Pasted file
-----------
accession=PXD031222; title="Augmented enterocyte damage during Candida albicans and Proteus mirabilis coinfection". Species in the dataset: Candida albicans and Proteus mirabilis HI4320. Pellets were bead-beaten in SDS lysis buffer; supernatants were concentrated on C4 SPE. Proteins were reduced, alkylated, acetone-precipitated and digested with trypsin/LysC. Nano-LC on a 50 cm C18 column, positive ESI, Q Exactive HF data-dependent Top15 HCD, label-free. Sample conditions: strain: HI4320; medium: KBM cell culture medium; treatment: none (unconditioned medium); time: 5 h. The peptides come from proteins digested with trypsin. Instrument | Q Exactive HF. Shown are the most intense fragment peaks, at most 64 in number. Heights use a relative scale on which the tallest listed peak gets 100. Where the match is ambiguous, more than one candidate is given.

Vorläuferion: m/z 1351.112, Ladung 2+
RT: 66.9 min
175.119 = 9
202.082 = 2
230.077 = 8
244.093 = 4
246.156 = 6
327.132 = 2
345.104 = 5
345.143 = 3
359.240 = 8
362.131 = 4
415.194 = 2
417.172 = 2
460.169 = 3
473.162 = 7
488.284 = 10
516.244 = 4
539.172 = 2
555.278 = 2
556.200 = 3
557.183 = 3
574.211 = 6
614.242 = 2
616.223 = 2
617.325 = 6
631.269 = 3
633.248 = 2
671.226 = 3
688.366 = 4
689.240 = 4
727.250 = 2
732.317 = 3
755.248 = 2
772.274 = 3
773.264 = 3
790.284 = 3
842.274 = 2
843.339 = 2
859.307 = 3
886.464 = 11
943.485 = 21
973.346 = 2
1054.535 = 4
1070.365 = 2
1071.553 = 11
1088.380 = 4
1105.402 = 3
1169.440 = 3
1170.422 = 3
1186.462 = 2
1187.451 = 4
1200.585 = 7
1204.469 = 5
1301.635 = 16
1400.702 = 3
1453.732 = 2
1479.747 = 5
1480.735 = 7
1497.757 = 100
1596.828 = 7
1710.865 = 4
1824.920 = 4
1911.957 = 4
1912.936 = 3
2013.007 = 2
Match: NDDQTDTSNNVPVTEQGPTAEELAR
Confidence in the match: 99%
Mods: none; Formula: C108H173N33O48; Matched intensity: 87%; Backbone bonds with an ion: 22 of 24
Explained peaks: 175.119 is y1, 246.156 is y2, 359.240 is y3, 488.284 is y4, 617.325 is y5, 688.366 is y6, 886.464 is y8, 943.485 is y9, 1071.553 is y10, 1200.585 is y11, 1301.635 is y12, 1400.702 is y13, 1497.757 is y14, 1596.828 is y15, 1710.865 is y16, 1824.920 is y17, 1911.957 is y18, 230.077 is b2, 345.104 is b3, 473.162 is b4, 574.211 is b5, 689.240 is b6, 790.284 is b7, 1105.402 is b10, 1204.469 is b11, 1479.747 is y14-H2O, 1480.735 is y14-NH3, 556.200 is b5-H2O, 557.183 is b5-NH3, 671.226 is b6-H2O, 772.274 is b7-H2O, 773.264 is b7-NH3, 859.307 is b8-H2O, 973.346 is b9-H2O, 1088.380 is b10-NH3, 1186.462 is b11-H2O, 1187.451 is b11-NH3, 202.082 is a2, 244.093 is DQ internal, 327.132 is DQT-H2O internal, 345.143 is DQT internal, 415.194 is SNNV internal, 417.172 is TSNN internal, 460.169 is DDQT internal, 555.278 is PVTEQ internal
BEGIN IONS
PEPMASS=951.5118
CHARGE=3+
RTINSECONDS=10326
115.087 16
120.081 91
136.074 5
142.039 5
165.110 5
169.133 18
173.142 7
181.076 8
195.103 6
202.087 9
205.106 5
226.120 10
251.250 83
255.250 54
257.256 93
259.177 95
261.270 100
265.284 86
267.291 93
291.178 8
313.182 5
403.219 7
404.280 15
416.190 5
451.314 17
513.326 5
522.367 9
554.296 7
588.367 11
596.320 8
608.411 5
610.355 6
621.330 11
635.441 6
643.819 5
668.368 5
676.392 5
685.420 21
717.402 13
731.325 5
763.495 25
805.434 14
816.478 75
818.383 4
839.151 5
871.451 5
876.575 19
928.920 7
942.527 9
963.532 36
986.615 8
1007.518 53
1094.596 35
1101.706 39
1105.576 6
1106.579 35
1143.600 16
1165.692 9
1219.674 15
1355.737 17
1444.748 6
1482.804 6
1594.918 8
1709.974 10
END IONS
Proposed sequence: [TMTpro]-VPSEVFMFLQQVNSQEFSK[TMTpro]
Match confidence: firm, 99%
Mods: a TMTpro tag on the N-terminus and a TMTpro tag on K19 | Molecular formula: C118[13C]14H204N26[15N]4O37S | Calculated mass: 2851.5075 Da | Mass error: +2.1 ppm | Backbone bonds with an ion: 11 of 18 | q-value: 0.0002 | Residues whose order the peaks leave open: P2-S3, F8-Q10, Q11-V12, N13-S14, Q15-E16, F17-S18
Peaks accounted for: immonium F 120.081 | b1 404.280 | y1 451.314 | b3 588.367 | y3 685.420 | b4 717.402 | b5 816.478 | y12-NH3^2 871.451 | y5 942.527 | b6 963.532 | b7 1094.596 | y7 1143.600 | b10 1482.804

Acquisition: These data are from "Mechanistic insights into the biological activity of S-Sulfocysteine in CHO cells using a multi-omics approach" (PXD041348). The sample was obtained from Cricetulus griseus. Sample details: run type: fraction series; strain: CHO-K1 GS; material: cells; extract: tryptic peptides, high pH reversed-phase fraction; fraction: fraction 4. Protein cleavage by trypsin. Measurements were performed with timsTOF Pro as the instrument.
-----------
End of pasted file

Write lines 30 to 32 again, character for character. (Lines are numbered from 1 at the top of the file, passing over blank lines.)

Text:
671.226 = 3
688.366 = 4
689.240 = 4